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I have to wonder how you guys can all be so proud of being aromantic. I don't mean that it's a bad thing to be proud of your aromanticism, I'm sure it's a great thing. I just can't seem to be able to bring myself to accept it about myself. 

Last night my friend texted me that I'm lucky that I don't get crushes and... No. I feel the exact opposite of lucky. 

I hate knowing that friendships are considered are considered less important than romance. I hate knowing that the only way to settle down with a person is romantically. I hate knowing that in the end all of friends will move on. Whether they intend to or not they will get married, have kids, be too busy for an old friend. They might write a Christmas letter and call once a year, but what am I supposed to do the other 363 days of the year?

i feel so so deeply about my friends but in the end it doesn't matter. My feelings, my relationships are sub par. They're unimportant because they aren't the right type of love. 

I just wish I could feel the right kind of love. That I wouldn't lose everyone.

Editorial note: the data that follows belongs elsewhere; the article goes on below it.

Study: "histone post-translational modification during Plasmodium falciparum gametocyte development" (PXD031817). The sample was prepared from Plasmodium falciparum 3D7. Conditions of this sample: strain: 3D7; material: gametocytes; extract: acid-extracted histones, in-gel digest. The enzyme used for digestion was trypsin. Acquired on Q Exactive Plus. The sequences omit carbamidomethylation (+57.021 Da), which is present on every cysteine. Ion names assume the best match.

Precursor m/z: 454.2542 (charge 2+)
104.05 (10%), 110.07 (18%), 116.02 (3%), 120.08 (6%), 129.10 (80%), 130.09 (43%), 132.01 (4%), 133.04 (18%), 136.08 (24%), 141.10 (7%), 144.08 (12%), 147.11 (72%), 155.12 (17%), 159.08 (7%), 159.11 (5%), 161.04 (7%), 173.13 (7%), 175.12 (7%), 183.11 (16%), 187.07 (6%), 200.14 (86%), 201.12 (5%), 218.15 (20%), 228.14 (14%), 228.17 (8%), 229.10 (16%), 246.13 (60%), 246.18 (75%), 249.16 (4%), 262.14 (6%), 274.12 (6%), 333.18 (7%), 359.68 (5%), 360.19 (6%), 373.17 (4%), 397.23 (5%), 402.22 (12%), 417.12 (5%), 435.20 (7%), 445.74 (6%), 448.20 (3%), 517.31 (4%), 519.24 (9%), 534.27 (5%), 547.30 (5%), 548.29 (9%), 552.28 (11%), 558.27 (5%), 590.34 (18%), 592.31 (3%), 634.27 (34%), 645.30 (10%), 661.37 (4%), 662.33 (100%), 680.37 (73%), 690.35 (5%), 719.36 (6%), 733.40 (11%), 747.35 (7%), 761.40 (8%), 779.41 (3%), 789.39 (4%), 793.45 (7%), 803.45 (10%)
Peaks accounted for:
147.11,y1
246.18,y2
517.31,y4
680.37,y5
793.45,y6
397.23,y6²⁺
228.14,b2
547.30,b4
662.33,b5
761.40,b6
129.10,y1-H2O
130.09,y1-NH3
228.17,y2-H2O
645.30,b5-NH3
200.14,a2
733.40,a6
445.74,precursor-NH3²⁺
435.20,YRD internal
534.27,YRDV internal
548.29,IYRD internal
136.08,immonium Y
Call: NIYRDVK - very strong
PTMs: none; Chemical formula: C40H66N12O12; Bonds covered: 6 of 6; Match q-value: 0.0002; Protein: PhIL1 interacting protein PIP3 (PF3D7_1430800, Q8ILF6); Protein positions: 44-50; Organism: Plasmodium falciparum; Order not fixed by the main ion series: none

I don't know how you do it. 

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For me, the problems I have with my aromanticism come from the society around me, not the fact that (at least for now) my aromantic plans for life include staying single nonromantically and otherwise. So, yeah, some of my friends may move on, but maybe not everyone and I'll make some new ones, I'll have my family... It'll hurt when someone implies I should give romance a shot, but I'll know that I'm living a life true to myself without it. Like idk, I think not being depressed helps a lot - I'm not sure what the future has in store for me, but I don't see it as bleak..?? This may sound like empty words, but hell, there are people out there who share the same values as you, who would think of your friendship as precious, even though it may be harder to find them, when more people are focused on romantic relationships. So uh yeah. And romo love still isn't the cure to everything, ensuring that the people who feel it will have Their Person - relationships don't work out, feeling are not reciprocated, feelings fade. So idk, I don't think we're getting such a bad deal I guess